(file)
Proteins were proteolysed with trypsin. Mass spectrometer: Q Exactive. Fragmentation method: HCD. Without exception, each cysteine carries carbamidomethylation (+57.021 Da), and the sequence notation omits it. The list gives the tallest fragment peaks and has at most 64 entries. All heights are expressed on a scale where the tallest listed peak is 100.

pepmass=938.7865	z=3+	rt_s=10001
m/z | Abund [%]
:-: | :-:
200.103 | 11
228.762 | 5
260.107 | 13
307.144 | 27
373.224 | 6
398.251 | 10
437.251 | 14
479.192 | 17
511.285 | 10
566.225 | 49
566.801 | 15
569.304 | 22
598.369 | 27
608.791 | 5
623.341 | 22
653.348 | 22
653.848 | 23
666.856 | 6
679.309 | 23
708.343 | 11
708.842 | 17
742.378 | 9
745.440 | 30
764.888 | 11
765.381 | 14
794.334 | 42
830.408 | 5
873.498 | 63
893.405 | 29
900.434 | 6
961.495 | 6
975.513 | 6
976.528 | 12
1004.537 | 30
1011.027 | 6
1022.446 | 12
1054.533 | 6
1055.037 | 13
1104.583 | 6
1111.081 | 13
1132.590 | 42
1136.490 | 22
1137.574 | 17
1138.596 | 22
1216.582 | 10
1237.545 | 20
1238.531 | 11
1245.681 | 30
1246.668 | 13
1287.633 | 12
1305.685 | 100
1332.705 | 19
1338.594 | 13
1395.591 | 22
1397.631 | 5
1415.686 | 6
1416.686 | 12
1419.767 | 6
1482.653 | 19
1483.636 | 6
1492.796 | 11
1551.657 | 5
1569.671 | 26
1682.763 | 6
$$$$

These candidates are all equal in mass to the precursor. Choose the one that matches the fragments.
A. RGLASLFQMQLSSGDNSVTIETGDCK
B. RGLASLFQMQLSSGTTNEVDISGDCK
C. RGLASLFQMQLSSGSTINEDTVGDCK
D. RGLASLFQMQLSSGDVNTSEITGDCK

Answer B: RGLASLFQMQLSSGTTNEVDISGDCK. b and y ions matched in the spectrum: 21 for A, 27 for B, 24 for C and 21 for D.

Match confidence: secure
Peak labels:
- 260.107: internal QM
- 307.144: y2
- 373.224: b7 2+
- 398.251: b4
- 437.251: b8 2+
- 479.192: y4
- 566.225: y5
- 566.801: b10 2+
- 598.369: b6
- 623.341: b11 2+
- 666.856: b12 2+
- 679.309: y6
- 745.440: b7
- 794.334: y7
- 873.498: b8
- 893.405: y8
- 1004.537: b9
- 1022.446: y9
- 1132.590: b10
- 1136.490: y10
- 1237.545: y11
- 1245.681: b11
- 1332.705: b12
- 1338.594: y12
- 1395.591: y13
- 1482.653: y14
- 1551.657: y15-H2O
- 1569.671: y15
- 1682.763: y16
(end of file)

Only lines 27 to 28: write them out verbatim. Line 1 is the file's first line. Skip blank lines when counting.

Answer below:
745.440 | 30
764.888 | 11